The following principles are to be considered:

      • The court must consider whether the claimant has a “realistic” as opposed to a “fanciful” prospect of success [3].
        1. A “realistic” claim is one that carries some degree of conviction [4].
          1. In reaching its conclusion the court mustn’t conduct a “mini-trial” [3].

          The defences and decision

          RFL raised 4 defences to the enforcement proceedings. Below we discuss each defence in turn and what the court concluded.

          Defence 1: There was no agreement to adjudicate and so the adjudicator lacked jurisdiction.

          Although the court disagreed with the adjudicator about the date on which the contract was formed (because of a number of email correspondences containing possible offers and acceptances), the court agreed with the adjudicator that there was a binding contract between the parties which included an agreement to adjudicate disputes.

          Defence 2: The Notice of Intention to Refer to Adjudication (NOI) was defective and so the adjudicator lacked jurisdiction.

          The court said it would be a rare case for a NOI to be “knocked out” as being defective, simply as a result of looking at the notice alone, unless there’s something obviously missing from it. If it’s the case that the nature of the dispute isn’t adequately described, it’s sufficient to identify the dispute that didn’t fall within the notice, consider what the adjudicator decided, and then look at whether or not the dispute and decision fits within the NOI.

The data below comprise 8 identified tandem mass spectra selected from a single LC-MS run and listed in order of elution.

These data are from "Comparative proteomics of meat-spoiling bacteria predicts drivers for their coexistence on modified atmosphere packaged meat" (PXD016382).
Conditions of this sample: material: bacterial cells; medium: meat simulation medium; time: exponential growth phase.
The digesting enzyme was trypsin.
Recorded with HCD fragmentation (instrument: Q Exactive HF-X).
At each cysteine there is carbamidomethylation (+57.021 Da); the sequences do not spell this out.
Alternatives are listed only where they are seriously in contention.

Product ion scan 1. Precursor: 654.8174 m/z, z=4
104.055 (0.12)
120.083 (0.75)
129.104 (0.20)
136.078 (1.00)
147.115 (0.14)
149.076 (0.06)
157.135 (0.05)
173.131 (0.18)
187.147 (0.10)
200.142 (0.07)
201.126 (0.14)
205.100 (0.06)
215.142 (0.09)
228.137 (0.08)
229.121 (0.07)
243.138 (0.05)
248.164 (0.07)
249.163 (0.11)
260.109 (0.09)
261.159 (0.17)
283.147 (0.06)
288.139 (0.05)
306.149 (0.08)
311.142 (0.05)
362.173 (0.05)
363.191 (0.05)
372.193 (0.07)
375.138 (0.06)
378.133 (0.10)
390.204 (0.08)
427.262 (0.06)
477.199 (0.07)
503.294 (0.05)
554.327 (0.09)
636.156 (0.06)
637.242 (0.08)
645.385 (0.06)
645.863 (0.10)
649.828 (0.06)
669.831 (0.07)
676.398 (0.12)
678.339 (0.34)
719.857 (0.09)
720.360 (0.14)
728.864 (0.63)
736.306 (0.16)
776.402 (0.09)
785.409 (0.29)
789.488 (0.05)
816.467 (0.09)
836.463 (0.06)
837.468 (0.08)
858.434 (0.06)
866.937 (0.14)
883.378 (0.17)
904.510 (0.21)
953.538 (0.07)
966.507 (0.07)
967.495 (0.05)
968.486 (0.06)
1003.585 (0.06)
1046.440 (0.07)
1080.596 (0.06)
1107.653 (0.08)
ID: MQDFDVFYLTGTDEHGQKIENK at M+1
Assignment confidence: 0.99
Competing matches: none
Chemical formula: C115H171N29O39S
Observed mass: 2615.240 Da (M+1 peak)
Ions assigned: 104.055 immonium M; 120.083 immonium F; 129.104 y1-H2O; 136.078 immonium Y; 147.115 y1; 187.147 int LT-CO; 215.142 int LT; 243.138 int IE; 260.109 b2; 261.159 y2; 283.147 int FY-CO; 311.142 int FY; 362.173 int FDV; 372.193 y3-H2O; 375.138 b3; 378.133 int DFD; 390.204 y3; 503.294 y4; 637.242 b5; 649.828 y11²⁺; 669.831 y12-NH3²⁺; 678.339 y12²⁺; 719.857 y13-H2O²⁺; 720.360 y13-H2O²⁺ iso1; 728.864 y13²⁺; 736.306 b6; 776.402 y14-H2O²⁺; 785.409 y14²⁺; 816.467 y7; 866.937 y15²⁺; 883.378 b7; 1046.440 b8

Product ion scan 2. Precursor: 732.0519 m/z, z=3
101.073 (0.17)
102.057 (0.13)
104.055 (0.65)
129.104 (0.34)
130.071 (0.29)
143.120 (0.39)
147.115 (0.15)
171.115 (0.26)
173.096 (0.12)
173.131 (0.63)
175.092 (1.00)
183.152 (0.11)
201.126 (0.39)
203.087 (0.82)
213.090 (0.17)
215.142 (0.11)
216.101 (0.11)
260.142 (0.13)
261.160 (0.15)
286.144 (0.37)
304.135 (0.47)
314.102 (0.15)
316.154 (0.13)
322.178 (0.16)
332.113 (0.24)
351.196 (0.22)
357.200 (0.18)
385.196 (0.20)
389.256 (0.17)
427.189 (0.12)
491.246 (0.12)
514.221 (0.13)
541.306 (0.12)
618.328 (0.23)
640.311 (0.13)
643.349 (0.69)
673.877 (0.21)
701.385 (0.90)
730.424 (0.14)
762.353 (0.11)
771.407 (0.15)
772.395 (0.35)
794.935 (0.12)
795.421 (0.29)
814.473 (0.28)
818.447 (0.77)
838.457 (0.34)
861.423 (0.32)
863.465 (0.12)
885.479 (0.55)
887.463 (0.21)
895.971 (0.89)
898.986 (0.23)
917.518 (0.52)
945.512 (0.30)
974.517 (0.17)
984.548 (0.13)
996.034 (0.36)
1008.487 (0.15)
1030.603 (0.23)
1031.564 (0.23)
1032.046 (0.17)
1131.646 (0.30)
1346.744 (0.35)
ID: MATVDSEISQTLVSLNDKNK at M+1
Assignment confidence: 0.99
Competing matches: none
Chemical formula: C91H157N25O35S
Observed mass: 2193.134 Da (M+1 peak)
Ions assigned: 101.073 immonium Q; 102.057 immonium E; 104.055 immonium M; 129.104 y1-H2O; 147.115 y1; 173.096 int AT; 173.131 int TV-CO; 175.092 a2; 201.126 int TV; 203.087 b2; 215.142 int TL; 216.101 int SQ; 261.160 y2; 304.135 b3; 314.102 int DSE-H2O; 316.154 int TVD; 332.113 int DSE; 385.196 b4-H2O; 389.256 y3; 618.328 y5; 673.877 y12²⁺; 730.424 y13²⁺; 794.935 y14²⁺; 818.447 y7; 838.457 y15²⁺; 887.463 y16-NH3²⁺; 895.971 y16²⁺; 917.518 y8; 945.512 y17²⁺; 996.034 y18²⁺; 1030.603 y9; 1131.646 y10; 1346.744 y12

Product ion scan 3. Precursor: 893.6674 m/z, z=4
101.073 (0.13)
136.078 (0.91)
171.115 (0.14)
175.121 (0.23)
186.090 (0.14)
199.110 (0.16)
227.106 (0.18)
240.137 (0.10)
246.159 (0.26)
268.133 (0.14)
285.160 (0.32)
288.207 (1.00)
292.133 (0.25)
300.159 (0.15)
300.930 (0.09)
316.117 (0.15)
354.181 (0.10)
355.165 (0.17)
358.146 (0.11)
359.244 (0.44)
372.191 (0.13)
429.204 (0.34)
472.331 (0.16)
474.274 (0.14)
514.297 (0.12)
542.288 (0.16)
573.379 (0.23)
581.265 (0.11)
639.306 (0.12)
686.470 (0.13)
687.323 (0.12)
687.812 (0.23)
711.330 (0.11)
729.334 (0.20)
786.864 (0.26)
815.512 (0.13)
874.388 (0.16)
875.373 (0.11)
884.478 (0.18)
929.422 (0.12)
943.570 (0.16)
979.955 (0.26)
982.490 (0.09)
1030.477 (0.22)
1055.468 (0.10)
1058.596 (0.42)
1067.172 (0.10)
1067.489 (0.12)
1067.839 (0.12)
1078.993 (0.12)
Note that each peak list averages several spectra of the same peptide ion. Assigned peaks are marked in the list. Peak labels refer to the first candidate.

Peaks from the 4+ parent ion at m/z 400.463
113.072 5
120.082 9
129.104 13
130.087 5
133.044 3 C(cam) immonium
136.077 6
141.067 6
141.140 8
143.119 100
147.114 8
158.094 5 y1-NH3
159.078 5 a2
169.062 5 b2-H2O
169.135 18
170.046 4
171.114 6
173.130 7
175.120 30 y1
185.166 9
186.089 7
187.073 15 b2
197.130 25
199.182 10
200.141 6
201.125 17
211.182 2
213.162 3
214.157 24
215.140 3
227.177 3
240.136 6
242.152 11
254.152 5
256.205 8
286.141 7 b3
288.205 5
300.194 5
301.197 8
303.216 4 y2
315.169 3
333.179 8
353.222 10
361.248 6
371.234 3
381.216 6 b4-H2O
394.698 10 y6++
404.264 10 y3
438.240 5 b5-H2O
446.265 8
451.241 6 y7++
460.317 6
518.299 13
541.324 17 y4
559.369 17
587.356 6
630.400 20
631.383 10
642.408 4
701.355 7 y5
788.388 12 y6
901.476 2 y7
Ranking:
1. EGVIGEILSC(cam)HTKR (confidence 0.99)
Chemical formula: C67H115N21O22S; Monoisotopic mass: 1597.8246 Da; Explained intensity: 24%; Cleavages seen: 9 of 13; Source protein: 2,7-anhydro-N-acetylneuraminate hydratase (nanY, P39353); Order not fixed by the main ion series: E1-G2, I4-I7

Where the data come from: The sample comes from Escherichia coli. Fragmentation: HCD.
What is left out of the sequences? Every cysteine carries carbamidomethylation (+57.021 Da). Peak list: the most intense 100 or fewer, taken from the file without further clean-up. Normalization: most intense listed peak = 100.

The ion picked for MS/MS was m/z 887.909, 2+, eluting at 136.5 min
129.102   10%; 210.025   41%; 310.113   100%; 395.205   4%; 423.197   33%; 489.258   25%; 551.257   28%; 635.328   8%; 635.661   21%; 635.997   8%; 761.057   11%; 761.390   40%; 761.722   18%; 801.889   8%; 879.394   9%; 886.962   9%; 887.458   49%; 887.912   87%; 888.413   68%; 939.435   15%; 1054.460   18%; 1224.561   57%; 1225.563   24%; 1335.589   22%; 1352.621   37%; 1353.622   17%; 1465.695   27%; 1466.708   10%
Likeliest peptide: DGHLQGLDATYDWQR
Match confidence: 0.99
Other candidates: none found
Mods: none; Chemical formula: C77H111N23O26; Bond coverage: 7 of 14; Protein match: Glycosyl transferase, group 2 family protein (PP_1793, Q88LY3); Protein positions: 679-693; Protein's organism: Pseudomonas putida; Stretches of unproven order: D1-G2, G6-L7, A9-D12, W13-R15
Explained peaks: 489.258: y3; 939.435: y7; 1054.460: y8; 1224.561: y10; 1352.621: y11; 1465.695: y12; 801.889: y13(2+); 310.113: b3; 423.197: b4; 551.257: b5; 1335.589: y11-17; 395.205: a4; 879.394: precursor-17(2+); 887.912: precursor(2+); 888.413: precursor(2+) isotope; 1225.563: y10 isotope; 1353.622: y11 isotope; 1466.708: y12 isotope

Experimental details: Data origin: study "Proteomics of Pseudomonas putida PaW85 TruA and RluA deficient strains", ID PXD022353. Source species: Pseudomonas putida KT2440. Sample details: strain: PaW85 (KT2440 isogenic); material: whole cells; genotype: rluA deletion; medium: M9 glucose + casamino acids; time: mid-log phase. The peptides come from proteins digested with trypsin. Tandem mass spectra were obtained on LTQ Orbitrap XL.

Here it was concluded that the NOI was valid and that – even if it was later held that this finding was incorrect – the NOI when read with the letter of claim covered all disputes and the parties agreed this would have been sufficient.

          Defence 3: The adjudicator lacked jurisdiction and their award falls away for breach of the principles of natural justice.

          The court held that the adjudicator had jurisdiction to determine whether there was a contract, what its terms were, whether RFL could cancel it and, if it did, whether Illuminesia was entitled to a liquidated sum or damages for breach of contract. So in making their decision, the adjudicator didn’t exceed their jurisdiction. Nor did they breach the principles of natural justice when requesting the parties’ submissions on a point. Accordingly, there was no real prospect in RFL arguing that there was a breach of natural justice.